Here's the deal.

You cannot say "This thing you like is stupid and childish and it's somehow a problem with our society that so many people like it"* to someone without running the serious risk of hurting their feelings. You just can't. The fact that there are exceptions to this rule, such as yourself, only means the chances of hurting someone's feelings are less than a hundred percent, but they're still pretty high. You used language designed to start a fight, whether or not that was your intention. I realize, upon your update, that you say this wasn't your question, but - and I'm not trying to be mean when I say this - the spirited defense you're putting up indicates that you pay lip service to understanding it but still on some level believe you're right.

You have a thick skin. Good for you. Not everyone does.

As far as the question you say you're asking: People like superhero/fantasy movies for a few reasons: One, because the central narrative in its purest form seems basically baked into us as people (Hero's Journey and so forth) and we've been telling stories like these for thousands of years; two, because escapism has value in a world where being an adult and growing up means eating an increasing amount of shit every year, and some small part of us yearns to exert a greater degree of control or freedom over the world around us (I honestly think this is why Spider-Man is so popular - web-swinging looks like a great time); and finally, most importantly, because they're fun.

On that last point, I don't think it's an accident that the most successful superhero movies have been the Marvel Studios ones, and that pretty much all of them are just a hell of a lot of fun to watch. Iron Man was so watchable because everyone was clearly having a blast. So on and so forth. And the thing is, fun is awesome. When you rant about things like this - implying that someone who enjoys having a fun adventure with interesting characters for a while is somehow childish - you're putting unreasonable expectations on others. No one is concerned with how dignified they look while they're riding a rollercoaster.

You are seeing so many of them right now because Hollywood is very good at learning the wrong lessons from its success. When a superhero movie succeeds, they decide the critical factor there was the genre and not the fact that it was good. Horror fans have known this for years; Paranormal Activity was well-crafted for what it was, but the lesson Hollywood took from this is that people like found-footage movies, not good movies.

You say you're wondering why superhero movies inspire emotional attachment in ways that other media don't. The answer is that they don't. You've noticed it more because these kinds of movies stick in your craw so it occupies more of your attention.

I think it's worth saying that you may just want to spend some time learning to let other people have things you can't get into. When people around me talk about Weird Al, I don't get it. I just don't. I thought he was funny when I was like ten and then stopped giving a shit, but people around me are hailing him as a genius. Don't get it. But really, so what? Do I have to? No. I can just say "Eh, it's not for me," and be glad my friends are enjoying something.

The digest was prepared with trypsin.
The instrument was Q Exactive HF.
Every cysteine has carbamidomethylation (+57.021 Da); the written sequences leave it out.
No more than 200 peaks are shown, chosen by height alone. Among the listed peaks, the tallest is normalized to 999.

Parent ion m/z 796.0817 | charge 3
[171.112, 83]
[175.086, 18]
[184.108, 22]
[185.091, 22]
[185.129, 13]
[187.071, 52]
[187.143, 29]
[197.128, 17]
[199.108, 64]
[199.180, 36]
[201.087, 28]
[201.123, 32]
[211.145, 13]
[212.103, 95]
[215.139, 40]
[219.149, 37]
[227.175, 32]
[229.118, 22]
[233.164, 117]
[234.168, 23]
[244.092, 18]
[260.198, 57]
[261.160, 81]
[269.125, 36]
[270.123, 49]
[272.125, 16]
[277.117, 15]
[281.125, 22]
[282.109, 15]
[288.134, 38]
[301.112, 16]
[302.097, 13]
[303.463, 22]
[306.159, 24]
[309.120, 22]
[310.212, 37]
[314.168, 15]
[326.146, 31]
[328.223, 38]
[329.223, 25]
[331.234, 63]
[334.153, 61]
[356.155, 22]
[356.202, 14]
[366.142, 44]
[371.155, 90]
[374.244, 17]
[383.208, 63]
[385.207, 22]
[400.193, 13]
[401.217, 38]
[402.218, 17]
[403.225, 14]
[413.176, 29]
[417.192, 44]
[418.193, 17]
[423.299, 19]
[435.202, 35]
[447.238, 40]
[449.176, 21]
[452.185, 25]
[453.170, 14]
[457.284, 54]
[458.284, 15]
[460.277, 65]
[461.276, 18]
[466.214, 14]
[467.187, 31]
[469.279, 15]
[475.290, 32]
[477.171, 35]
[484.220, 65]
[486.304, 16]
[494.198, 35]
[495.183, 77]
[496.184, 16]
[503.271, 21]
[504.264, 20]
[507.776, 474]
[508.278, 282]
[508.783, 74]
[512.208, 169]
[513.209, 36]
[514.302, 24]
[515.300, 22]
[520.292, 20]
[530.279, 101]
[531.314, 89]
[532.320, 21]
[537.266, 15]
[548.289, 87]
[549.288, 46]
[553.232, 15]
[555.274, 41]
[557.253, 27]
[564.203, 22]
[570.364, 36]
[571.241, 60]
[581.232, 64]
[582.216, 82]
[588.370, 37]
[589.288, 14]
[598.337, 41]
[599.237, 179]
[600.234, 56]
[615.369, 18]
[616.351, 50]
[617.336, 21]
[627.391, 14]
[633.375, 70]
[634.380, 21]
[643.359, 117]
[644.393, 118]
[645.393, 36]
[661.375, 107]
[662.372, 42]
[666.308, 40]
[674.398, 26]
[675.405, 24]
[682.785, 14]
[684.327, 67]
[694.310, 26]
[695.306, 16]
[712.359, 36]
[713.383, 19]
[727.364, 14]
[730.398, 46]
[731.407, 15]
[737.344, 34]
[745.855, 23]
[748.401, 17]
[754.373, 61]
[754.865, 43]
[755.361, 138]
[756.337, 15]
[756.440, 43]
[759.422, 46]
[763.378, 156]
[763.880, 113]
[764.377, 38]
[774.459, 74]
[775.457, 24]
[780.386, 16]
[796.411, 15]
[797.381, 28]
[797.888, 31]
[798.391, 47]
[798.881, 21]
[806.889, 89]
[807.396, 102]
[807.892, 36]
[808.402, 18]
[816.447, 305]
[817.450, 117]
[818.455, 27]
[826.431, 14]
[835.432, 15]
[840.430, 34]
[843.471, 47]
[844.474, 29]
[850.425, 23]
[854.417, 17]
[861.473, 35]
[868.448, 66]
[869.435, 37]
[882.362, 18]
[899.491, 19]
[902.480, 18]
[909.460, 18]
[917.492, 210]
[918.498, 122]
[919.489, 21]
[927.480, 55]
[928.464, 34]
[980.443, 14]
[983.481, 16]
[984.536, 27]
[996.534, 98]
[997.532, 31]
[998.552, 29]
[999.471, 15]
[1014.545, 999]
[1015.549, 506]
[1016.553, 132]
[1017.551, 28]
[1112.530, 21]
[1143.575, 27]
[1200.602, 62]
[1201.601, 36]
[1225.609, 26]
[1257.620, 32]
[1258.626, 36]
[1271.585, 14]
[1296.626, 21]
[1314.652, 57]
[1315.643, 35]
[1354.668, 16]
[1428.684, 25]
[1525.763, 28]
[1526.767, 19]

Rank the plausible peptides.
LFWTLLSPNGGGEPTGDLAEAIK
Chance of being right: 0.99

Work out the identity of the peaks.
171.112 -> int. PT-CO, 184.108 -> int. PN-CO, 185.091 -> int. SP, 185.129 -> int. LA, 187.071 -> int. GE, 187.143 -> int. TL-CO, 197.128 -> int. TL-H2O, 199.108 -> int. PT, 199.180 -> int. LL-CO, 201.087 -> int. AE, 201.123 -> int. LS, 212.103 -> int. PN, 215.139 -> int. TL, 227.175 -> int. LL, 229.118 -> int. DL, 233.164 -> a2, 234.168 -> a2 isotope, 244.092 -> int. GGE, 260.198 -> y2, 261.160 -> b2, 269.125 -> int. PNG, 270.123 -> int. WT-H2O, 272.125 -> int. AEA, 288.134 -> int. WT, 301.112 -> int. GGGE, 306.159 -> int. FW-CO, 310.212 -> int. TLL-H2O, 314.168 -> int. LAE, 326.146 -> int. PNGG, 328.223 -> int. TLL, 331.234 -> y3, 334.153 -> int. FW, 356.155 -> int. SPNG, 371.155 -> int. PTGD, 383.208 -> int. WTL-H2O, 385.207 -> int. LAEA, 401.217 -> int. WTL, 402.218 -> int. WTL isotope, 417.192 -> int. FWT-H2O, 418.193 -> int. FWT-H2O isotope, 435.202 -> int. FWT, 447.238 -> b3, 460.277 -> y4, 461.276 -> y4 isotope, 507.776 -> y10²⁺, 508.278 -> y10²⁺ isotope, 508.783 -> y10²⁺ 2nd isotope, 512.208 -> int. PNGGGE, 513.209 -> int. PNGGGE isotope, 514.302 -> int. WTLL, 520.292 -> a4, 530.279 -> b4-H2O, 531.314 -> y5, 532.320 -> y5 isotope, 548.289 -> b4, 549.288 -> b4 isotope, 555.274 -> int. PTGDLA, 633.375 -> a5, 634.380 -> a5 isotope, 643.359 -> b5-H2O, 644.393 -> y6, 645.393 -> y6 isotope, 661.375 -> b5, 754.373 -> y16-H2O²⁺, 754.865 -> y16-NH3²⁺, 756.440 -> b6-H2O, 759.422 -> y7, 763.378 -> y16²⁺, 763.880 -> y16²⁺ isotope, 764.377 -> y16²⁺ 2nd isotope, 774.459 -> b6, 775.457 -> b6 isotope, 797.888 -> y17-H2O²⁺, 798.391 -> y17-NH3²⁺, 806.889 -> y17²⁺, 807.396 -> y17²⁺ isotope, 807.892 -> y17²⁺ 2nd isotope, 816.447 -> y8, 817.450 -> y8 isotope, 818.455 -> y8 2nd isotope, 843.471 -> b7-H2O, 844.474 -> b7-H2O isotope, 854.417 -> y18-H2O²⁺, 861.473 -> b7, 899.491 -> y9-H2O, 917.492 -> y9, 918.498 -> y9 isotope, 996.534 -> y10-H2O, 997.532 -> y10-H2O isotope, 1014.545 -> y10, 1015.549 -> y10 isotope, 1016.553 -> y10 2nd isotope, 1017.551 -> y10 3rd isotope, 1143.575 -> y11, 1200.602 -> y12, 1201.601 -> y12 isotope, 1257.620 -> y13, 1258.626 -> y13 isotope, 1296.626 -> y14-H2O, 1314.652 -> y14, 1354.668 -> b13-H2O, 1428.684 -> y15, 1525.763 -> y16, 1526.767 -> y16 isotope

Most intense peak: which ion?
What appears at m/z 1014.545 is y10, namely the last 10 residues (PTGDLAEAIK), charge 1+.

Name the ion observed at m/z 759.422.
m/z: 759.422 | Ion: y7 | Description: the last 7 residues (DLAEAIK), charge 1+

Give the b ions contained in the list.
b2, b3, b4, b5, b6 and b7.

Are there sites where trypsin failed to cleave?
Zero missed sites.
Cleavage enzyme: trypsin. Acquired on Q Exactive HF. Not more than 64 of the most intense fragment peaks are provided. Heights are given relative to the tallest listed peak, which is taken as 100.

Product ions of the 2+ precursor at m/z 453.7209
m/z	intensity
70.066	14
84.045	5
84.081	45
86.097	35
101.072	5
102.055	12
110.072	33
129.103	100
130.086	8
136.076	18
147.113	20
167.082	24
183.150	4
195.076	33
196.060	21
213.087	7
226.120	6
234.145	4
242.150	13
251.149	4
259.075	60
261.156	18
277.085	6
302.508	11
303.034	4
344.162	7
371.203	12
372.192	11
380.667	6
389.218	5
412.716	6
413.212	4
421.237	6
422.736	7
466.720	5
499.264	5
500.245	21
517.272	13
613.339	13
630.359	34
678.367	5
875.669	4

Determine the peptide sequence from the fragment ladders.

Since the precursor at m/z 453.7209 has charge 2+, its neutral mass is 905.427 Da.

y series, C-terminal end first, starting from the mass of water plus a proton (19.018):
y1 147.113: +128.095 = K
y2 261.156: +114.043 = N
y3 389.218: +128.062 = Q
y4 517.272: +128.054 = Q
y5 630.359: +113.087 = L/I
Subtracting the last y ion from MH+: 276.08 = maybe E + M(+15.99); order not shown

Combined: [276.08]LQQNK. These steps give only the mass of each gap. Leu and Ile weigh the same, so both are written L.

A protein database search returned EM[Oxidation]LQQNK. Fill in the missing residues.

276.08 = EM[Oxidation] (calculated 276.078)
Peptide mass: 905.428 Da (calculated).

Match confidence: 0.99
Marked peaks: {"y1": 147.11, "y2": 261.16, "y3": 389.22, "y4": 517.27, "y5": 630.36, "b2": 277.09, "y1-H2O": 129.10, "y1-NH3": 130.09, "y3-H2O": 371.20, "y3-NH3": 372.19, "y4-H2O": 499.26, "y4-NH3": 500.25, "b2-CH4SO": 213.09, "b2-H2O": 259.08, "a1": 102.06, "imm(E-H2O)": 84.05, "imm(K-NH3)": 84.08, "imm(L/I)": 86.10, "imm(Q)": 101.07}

You can't get into superhero movies. That's fine. That is a perfectly okay thing. But you started watching a movie you knew you were going to hate. Life's too short, you know? The things we like are not based in reason, they're not based in motivations that can be argued with. Either they're your cup of tea or they're not. No one's going to argue you into liking them and you're not going to argue anyone out of it. There are better things to do with your time.

Ultimately, though, check it out: You say you're into prog. I know any number of people - probably the majority in fact - who have all kinds of horrible shit to say about it. But obviously, there's something there that they're not seeing, right? Something you're getting out of it? And you could explain to them until you're blue in the face and then they will have access to the same information you have but they will not agree with you. Stil, though, whatever it is about it, it works for you and you're into it. Awesome.

Is it really so hard for you to imagine that the same might apply to other kinds of media?
That there's something people are getting out of it, and it's as valid as when you nerd out to the 2112 overture or whatever, even though you can't see it?

*As an aside: I think that on some level you're making post hoc justifications for why you don't like a genre of movie. This isn't a crime, it's something everyone does, but you may want to be aware of it, because it's at the root of you getting yelled at on Facebook. If you actually take a look at the argument you're making - that people liking fun movies is indicative of a larger problem with society - especially if you look at the thing in a broader historical conflict, you'll find that it falls apart almost immediately.
posted by FAMOUS MONSTER at 4:45 PM on December 26, 2014 [42 favorites]

My actual question was not 'How can I phrase things to be less offensive?" but "Why do fans of this particular genre feel so emotionally attached to it in a way that does not seem to be the case for other things?"